The Public Forum, begun in 2010, is a series of lectures, debates, and conversations that showcase leading voices in the arts, politics and the media. Curated by Jeremy McCarter, a senior writer at Newsweek, Public Forum events explore issues raised by plays in The Public's season, as well as the political and cultural headlines of today's world. Notable participants in the series include Stephen Sondheim, Tony Kushner, Arianna Huffington, Alec Baldwin and Anne Hathaway.[9]

The Public hosts the annual Under the Radar Festival, a festival tracking new theater from around the world.

Over the last 12 years,[when?] The Public's Under the Radar Festival (UTR) has presented over 194 companies from 40 countries. UTR has presented works by such artists as Elevator Repair Service, Gob Squad, Belarus Free Theatre, and Young Jean Lee.[10]

The Public serves as the home of the Emerging Writers Group, which seeks to target playwrights at the earliest stages in their careers. The Emerging Writers Group is a component of The Public Writers Initiative.[11]

The Public also fosters Public Studio, a performance series dedicated to developing the works of new and emerging theater artists. Emerging playwrights get the opportunity to stage a piece somewhere between a workshop and a full production in front of an audience, as an opportunity to gage audience reaction and further develop their work.[12]

The Public Theater invests in theater education, training classical actors through the annual summer acting intensive known as the Shakespeare Lab. The Shakespeare Lab is The Public Theater's professional actor development program that immerses a selected company of professional, mid-career actors in a summer intensive exploring the rigors, challenges, and joys of performing Shakespeare.[13]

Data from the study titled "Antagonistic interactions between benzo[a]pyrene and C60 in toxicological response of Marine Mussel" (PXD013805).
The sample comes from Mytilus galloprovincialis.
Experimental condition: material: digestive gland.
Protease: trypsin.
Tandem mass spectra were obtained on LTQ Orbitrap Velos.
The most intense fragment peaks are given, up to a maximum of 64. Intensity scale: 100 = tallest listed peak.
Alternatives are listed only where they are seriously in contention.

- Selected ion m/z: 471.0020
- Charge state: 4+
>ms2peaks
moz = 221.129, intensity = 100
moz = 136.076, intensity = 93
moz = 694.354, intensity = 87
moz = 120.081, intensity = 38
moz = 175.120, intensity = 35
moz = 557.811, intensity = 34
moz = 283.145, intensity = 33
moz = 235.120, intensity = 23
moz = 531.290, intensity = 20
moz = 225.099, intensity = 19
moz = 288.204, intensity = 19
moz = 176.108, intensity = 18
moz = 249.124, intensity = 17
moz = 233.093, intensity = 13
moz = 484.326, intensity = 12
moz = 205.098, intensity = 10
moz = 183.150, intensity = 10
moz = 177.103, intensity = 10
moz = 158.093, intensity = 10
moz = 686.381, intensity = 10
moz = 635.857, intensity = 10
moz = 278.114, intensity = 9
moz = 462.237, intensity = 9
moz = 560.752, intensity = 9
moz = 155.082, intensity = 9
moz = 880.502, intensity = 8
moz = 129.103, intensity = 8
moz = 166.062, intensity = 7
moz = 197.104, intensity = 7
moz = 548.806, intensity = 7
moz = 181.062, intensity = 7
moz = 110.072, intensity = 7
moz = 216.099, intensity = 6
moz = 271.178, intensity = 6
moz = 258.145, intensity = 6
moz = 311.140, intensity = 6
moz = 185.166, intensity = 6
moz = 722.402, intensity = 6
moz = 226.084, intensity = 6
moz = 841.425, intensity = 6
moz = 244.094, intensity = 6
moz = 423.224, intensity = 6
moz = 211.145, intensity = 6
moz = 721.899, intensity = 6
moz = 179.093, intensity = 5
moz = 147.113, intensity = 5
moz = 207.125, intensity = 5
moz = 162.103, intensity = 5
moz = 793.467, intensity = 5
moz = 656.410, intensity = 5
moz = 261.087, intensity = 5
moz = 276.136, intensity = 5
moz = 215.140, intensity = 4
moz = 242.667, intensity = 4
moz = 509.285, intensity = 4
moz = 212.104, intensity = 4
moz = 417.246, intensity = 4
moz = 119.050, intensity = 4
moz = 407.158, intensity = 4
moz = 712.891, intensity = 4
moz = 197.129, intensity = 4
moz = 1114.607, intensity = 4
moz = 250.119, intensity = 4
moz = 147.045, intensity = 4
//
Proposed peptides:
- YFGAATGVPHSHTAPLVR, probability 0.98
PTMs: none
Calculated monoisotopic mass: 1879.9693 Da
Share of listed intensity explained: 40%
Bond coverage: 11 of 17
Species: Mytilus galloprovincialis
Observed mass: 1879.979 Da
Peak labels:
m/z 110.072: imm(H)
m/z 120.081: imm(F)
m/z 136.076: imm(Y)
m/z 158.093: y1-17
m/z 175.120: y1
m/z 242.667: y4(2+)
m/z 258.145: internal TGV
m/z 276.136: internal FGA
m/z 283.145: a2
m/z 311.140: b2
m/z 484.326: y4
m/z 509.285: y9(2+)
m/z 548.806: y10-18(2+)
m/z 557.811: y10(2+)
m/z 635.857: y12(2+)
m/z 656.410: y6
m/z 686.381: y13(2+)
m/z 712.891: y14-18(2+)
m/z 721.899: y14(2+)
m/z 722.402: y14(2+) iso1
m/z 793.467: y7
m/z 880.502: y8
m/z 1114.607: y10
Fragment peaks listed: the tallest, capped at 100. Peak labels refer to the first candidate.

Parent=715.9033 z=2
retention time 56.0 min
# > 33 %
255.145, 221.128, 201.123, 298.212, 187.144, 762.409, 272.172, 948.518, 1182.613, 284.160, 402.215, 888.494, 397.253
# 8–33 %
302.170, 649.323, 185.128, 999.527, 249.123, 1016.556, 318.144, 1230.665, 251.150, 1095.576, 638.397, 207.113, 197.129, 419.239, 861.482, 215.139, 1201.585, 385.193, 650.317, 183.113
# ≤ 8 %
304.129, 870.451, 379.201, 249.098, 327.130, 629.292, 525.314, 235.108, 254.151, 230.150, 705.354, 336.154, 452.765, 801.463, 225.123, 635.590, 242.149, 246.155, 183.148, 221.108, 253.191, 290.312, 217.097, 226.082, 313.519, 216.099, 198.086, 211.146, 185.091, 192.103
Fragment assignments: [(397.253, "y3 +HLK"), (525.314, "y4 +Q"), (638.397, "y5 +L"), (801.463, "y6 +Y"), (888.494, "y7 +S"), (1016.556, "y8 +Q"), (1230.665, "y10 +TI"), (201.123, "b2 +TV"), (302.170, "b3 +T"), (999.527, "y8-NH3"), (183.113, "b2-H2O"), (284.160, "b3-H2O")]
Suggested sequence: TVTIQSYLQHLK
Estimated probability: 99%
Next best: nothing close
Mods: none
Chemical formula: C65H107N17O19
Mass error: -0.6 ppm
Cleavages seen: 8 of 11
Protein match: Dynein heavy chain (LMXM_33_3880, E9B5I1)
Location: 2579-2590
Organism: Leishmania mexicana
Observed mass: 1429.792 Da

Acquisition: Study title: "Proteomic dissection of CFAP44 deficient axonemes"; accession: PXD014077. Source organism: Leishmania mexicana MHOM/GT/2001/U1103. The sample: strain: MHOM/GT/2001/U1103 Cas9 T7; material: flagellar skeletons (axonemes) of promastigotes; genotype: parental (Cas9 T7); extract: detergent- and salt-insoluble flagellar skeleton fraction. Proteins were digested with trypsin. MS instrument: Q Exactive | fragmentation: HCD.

The Public Theater hosts educational programs for teenagers such as Shakespeare Spring Break, Summer ShakeUP, and A Midsummer Day's Camp programs, all for teenagers interested in learning about and performing Shakespeare.[14]

Suzan-Lori Parks, Pulitzer Prize-winning playwright and Master Writer Chair of The Public, debuted her performance piece Watch Me Work as part of the 2011 Under The Radar Festival. In the performance, Parks worked on her newest writing project in the main lobby of The Public Theater.[15]

The Astor Library in the latter half of the 19th century
A drawing of the Library published in 1900

Notable works and awards

A number of The Public's productions have moved to larger Broadway theaters upon the conclusion of their run at Astor Place. The three most commercially successful of these works have been Hair (1967), A Chorus Line (1975), and Hamilton (2015).

The Public Theater has won 54 Tony Awards, 152 Obie Awards, 42 Drama Desk Awards and five Pulitzer Prizes. Fifty-five Public Theater productions have moved to Broadway, including Sticks and Bones, That Championship Season, A Chorus Line, For Colored Girls Who Have Considered Suicide When the Rainbow Is Enuf, The Pirates of Penzance, The Tempest,[when?] Bring in 'da Noise, Bring in 'da Funk, Michael John LaChiusa's The Wild Party, The Ride Down Mt. Morgan, Topdog/Underdog, Take Me Out, Caroline, or Change, Passing Strange, the revival of HAIR, Bloody Bloody Andrew Jackson, The Merchant of Venice, The Normal Heart, Well, Fun Home, Hamilton, and Eclipsed.[citation needed]